• I’m a little confused as to how the apples should be cut. Are they slices or chunks? I can’t wait to make this. It’s beautiful to look at and I’m guessing fabulous to eat!! Thank you in advance for your reply.

    • Unpeeled

      Hi, Lori! I like to do slices because you can get nice ribbon-y apple layers in the cake, but chunks will work as well. I hope you enjoy!

  • HI Lisa, hope you can help with a question about the glaze: water or milk was included in the Ingredients section but not mentioned at all in the Instructions. Could you please clarify? Thanks!

    • Unpeeled

      Hi! Oh my goodness–thank you for catching this omission. I have corrected the directions. You will stir all the ingredients together at the same time. (I realize this response is very late–I hope it worked out!)

  • 4 stars
    Cake was great but I wish the list of ingredients were in the order of use. ?

    • Unpeeled

      Very good point! I have revised the recipe to reflect this.

  • I’ve baked this cake twice so far and I love it, as does everyone I’ve shared it with! Moist and delicious! Thank you for all the history and information you add to your recipes! Your food journal has become one of my favorites! Can hardly wait to see you announce an upcoming cook book!

    • Unpeeled

      Thank you so much, Teresa! One of my favorite recipes as well. My goal is definitely a cookbook someday, so stay tuned!

  • 5 stars
    This cake is delicious! Very moist and LOTS of apples throughout. Definitely more than 20 min prep time but worth the work!

    My oven tends to run a bit hot so I set the timer for 1:30 instead of 1:40 at 350 degrees. At about one hour the top of the cake, which was on the bottom rack of the oven, was very dark brown and so were the sides. I was very concerned about baking it for 40 more minutes but also the inside being raw – so I took it out at 1:15. The cake was completely cooked inside and before serving I ended up cutting off the very dark brown bottom and sides. I think it probably could have come out an hour???? I was wondering if other bakers have reported the same experience that 1;40 just seemed way too long to bake this cake. I am also trying to figure out if I make it again if I should try a lower. temperature like 325? or stay at 350? but I am also unsure of how long to bake it at either temp.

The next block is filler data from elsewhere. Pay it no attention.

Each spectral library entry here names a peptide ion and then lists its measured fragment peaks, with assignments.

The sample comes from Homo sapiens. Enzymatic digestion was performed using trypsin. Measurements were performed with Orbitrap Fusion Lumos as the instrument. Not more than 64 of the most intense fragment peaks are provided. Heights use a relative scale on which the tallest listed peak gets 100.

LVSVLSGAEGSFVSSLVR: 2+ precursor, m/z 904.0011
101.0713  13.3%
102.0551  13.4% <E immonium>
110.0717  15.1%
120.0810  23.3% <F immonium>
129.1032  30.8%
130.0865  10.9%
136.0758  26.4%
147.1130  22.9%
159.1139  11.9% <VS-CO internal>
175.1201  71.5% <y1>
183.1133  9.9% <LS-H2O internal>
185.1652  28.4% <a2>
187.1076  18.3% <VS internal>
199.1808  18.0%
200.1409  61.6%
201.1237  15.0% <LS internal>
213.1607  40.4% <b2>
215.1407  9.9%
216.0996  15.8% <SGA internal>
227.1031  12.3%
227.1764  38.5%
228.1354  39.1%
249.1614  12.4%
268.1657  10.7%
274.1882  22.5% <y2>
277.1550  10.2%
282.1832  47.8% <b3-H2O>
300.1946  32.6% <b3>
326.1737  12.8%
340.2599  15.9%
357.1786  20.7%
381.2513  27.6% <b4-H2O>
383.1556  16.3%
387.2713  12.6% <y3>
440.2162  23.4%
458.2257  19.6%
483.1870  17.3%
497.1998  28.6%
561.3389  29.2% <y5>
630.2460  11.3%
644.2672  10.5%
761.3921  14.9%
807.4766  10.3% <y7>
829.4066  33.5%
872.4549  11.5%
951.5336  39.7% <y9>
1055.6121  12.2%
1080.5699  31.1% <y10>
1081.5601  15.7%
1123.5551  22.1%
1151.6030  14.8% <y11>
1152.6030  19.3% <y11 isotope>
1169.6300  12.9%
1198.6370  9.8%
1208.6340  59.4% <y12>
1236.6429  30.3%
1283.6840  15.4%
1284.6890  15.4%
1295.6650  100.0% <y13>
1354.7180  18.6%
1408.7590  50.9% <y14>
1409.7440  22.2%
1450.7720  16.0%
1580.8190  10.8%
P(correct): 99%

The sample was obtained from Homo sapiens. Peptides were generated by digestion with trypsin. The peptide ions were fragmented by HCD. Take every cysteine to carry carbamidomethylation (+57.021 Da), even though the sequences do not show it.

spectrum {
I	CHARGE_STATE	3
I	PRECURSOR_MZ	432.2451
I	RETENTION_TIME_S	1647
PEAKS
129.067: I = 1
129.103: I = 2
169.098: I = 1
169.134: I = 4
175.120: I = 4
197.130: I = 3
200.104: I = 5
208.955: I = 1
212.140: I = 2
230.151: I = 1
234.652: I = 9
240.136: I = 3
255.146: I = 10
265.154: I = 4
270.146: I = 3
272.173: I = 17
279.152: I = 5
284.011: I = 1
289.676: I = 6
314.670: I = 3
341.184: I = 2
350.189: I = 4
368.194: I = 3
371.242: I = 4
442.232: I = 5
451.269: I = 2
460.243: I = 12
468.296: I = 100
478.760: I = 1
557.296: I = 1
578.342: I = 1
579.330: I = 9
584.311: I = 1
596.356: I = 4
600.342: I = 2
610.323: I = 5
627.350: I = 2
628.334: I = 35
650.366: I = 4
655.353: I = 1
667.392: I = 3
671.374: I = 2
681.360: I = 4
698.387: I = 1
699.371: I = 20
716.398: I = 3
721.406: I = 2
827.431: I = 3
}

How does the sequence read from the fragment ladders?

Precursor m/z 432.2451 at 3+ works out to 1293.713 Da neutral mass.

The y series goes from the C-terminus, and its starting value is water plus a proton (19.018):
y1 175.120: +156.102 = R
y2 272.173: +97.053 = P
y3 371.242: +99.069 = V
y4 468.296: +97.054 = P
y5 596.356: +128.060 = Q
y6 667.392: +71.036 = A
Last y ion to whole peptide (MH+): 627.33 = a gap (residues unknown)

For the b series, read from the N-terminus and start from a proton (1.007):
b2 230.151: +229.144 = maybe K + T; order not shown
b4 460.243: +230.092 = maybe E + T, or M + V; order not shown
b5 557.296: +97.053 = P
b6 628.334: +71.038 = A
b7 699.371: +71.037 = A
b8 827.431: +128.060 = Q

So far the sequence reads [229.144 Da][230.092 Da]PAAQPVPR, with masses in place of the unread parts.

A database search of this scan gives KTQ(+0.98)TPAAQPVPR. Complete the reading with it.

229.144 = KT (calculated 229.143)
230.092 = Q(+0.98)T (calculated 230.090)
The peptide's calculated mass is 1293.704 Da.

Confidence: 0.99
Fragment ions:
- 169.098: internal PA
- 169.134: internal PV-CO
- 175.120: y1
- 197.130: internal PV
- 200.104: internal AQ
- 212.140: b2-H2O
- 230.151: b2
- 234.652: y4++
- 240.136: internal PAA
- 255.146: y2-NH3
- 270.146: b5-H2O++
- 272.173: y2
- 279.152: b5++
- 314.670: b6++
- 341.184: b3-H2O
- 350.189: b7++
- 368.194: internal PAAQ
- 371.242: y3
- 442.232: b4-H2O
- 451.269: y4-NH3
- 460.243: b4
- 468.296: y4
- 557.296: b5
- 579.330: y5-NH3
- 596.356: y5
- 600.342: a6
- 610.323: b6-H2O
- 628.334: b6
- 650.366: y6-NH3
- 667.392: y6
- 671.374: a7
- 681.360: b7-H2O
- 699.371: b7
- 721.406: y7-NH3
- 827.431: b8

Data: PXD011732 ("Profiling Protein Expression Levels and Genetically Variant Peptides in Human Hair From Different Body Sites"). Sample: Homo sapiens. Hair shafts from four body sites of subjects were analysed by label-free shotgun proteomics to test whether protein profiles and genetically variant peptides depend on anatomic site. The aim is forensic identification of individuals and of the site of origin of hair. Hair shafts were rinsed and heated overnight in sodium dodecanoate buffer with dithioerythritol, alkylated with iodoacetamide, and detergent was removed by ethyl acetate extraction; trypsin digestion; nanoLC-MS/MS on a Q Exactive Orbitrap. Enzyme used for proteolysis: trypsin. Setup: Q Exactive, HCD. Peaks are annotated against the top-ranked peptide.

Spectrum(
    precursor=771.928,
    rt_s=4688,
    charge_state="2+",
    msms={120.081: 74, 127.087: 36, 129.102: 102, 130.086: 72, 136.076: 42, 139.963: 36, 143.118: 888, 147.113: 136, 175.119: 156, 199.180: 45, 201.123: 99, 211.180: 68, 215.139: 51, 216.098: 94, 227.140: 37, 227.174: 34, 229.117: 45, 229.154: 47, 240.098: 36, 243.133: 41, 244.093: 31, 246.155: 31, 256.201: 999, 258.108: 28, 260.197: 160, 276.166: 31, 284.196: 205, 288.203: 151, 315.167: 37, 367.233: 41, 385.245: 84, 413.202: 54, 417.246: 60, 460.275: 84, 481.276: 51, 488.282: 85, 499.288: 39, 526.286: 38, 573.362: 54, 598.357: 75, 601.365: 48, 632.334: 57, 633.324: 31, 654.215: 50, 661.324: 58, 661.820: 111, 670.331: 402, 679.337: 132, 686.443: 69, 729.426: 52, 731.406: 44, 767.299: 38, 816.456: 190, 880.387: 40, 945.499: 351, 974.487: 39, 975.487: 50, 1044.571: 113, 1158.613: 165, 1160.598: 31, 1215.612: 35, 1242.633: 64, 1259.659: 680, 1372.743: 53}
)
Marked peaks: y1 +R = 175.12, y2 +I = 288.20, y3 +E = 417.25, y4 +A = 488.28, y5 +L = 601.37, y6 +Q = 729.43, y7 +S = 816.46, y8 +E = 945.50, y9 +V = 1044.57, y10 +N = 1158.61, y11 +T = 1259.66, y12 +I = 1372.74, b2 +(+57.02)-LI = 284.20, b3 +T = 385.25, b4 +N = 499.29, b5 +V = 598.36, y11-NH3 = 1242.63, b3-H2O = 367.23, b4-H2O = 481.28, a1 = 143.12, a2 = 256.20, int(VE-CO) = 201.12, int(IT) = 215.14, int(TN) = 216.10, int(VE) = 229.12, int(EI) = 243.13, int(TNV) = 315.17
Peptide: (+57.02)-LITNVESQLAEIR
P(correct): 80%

Thanks for the recipe!

    • Unpeeled

      Hi, Amy! Thanks for writing. I love this comment because it raises so many good baking science topics. The main thing that I would say is that a hot oven will cook the outside quickly, while keeping the inside underbaked. This is problematic for cakes because the outside will darken and become dry while the interior still has yet to finish baking. If you have a hot oven, reduce the oven temperature. This will let heat penetrate to the inside of the cake before the outside grows too dark. I also suggest getting an interior oven thermometer! I think they’re fabulous! That way, you can regulate your oven temp that way. In the meantime, try the cake at 325F. A standard tube pan should be about 1 hour 40 minutes, give or take (how often does someone open the oven to check? Is their tube pan wider/narrower?), but like my pastry instructor used to say: “It’s done when it’s done.” Hope this helps!

      • I will try it next time at 325. I have never used an oven thermometer but that is an interesting suggestion. Thank you.for the reply!

  • Judy Ugnac

    Thank you for your beautiful blog and delicious recipes. I love the red and white teacups in the Jewish Coffee cake picture. Could you please send me info about them.
    I would love to purchase some. Thank you!

    • Unpeeled

      Hi, Judy! Thank you so much for the lovely words. I love those dishes also. I actually bought them at a rummage sale in Maine a few years ago. (I usually find all my best dishes and serving utensils at flea markets and thrift stores.) But I checked the bottom and it is an old Noritake brand. Maybe search on Ebay or Let me know if you’re able to come across them!

  • Karen E Lindenberg

    5 stars
    I’ve been baking this cake for years, particularly for Jewish New Years. To keep the cake pareve, either skip the glaze or make it with orange juice.

  • Ángela

    5 stars
    I made this the first time in a loaf pan halving the recipe. Followed the recipe to a tee.. It was so delicious that I made it again. This time I made the full recipe but used EVOO instead of neutral oil. I used a variety that has a softer flavour and is common in Spain for baking (arbequina) and it also came out great and had an amazing taste. Wonderful recipe!

    • Unpeeled

      Thanks, Angela!! It’s one of my favorite cakes of all time.

  • Theresa B

    5 stars
    This cake is awesome. Lots of apples and cinnamon!!! Yum!!

  • Helena Vargas

    5 stars
    I made this for Father’s Day this past weekend and everyone in my family RAVED about it and there was none leftover.. I am very glad to have this recipe!!! It takes a while to bake, but is worth it.